Colloquia & Seminars

Fall 2023 Seminars 


Representations and Geometry Seminar

Title: "Applications of Algebraic Geometry in Chemical Reaction Network Theory"

Jose E. Lozano
Graduate Student, University of Texas at Arlington

When: Friday, October 6th starting at 3:30pm

Where: Pickard Hall, Room 311

Abstract: Chemical Reaction Network Theory (CRNT) is an area of mathematics that attempts to model the dynamical behavior of (bio)chemical systems. These models are represented by systems of ordinary differential equations (ODEs), often involving many unknown parameters. The aim of this presentation is to demonstrate how techniques from real and computational algebraic geometry are used to analyze such systems of ODEs. This presentation is based on material learned by the speaker at the SL Math (formerly MSRI) workshop Algebraic Methods for Biochemical Reaction Networks, which took place at the Max Planck Institute of Mathematics in Leipzig, Germany, in June 2023.


Title: "(Group) Symmetry: A Designing Principle of Neural Information Processing in the Brain?"

Wenhao Zhang, Ph.D.
Assistant Professor, UT Southwestern Medical Center

When: Friday, September 1, 2023, 2-3pm

Where: Pickard Hall, Room 311

Abstract: Equivariant representation is necessary for the brain and artificial perceptual systems to faithfully represent the stimulus under some (Lie) group transformations. However, it remains unknown how recurrent neural circuits in the brain represent the stimulus equivariantly, nor the neural representation of abstract group operators. In this talk, I will present my recent attempts to narrow down this gap. We recently used the one-dimensional translation group and the temporal scaling group as examples to explore the general recurrent neural circuit mechanism of the equivariant stimulus representation. We found that a continuous attractor network (CAN), a canonical neural circuit model, self-consistently generates a continuous family of stationary population responses (attractors) that represents the stimulus equivariantly. We rigorously derived the representation of group operators in the circuit dynamics. The derived circuits are comparable with concrete neural circuits discovered in the brain and can reproduce neuronal responses that are consistent with experimental data. Our model for the first time analytically demonstrates how recurrent neural circuitry in the brain achieves equivariant stimulus representation.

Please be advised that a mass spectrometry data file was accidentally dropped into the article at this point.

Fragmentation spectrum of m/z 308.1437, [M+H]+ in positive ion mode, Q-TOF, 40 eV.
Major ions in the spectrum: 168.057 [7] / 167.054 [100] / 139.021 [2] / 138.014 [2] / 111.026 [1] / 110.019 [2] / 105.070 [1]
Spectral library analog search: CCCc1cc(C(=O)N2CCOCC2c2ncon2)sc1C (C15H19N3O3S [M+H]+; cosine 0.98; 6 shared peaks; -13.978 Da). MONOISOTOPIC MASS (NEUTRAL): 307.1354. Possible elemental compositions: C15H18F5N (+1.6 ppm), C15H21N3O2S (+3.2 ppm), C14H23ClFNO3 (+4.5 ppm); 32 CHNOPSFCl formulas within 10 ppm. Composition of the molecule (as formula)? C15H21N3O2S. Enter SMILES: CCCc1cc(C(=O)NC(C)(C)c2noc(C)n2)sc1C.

Short Bio: Dr. Wenhao Zhang is an assistant professor at UT Southwestern Medical Center studying theoretical neuroscience. A distinguished feature of his studies is that it tightly combines normative theories and biologically plausible neural circuit models to study the principles of neural information processing in the brain. His research has been published in both high-profile neuroscience journals as well as leading machine learning conferences. Before joining UT Southwestern, he did his postdoc at the University of Chicago, the University of Pittsburgh, and Carnegie Mellon University.